respiratory, gastrointestinal, urinary, lymphoid or CNS tissues.
- Immunoperoxidase or immunofluorescent labelling of morbillivirus antigens in tissue
sections (paraffin or frozen). Morbillivirus antigen may be detected in sections of e.g.
trachea, lung, brain, spleen, lymph nodes, thymus, gastric mucosa, bladder epithelium,
renal pelvis epithelium.
- Antigen-capture ELISA on tissues.
- Nucleic acid hybridisation from tissue extracts.
- RT-PCR may be used for increased sensitivity.
- Virus isolation.
- Antibodies may be detected and titres determined using virus neutralisation tests or
- For individual animals: other diseases causing respiratory, enteritis and nervous signs,
ocular and skin lesions, abortion.
- For mass mortalities: e.g. algal toxins.
- Avoid exposure to morbilliviruses.
- Ensure quarantine of new animals.
- Inactivated canine distemper virus vaccines may be useful.
- Vaccines have been developed (inactivated whole virus canine distemper vaccine, and
immunostimulatory-complex-matrix subunit vaccine) and provided protection against severe
disease but not necessarily against respiratory tract infection.
- Supportive, including antibiotics, fluid therapy.
- Possibly anthelmintic treatment.
- Euthanasia if severe clinical signs.
- A study of sera from 200 Ursus maritimus - Polar
bears in the Canadian Arctic, collected 1989-1000, using a virus neutralisation test,
detected antibodies to phocine distemper virus (PDV) in six bears; all
six individuals (plus a further 42 which were PDV antibody negative)
were also seropositive to canine distemper virus (CDV); in five of the
bears the titre to CDV was higher than the titre to PDV. The results
were taken to indicate infection of polar bears with a morbillivirus,
more similar to CDV than to PDV, since at least 1989. (J1.40.w5)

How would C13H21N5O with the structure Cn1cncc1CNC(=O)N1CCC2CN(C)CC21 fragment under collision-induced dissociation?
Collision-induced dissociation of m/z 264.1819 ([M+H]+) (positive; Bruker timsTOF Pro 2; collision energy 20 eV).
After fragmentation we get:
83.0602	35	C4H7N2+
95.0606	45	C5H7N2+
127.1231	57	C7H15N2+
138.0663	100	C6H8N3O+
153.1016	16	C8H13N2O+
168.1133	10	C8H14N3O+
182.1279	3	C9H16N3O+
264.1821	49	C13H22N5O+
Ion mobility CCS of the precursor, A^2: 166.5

- A survey of 191 serum samples from Ursus maritimus - Polar
bears collected from in the Bering, Chukchi
and East Siberian seas, 1987-1992, detected antibodies to
morbillivirus in 68 (35.6%). This included a two-year-old seropositive
cub with a seronegative dam and litter-mate. All seropositive cubs
were in the two-year-old cohort. It was not possible to determine
whether the antibodies detected were to canine distemper virus,
phocine distemper virus or an unidentified morbillivirus. (J3.138.w6)
- Antibodies to phocine distemper virus were detected in 3% of 38 Ursus americanus - American black
bears, 47% of 36 grizzly bears
(Ursus arctos - Brown
bear) and 35% of 60 Ursus maritimus - Polar bear
in Canada, from samples collected 1994-2001. (J3.155.w2)
|Techniques linked to this disease
|Host taxa groups /species
||Further information on Host species has only
been incorporated for species groups for which a full Wildpro "Health and
Management" module has been completed (i.e. for which a comprehensive literature
review has been undertaken). Host species with further information available are listed
(List does not contain all other species groups affected by this